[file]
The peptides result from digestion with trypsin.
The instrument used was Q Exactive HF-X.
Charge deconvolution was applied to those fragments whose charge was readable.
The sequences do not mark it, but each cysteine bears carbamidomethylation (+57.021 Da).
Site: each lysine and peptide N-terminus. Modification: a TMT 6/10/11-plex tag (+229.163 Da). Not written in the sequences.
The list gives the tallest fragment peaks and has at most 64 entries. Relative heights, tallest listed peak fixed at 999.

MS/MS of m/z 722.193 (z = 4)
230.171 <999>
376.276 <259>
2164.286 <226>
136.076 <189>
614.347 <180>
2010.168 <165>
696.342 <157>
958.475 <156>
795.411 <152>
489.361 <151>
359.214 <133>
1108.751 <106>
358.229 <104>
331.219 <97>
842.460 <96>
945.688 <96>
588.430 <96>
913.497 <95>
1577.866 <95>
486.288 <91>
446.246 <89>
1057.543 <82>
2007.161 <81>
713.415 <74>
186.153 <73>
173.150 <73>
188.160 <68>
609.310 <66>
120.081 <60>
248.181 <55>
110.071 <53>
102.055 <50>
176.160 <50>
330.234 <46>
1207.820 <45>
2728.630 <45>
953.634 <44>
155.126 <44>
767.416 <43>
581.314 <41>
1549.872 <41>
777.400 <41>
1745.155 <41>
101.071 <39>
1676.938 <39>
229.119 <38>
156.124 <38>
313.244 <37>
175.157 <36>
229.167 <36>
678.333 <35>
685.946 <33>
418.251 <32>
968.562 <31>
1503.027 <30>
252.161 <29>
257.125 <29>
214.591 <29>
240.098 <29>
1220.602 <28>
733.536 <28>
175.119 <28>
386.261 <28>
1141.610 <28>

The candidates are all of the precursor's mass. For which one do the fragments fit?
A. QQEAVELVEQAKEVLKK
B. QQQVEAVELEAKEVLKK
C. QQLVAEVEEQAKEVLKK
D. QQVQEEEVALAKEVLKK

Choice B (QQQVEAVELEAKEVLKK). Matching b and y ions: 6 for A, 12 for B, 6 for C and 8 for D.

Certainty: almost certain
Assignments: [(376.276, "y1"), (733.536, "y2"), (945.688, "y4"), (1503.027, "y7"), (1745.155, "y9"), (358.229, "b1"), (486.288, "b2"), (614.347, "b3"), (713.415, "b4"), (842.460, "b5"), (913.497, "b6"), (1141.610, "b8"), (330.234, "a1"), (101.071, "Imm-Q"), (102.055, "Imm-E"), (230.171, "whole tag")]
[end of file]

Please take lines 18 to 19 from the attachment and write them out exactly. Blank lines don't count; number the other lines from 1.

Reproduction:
359.214 <133>
1108.751 <106>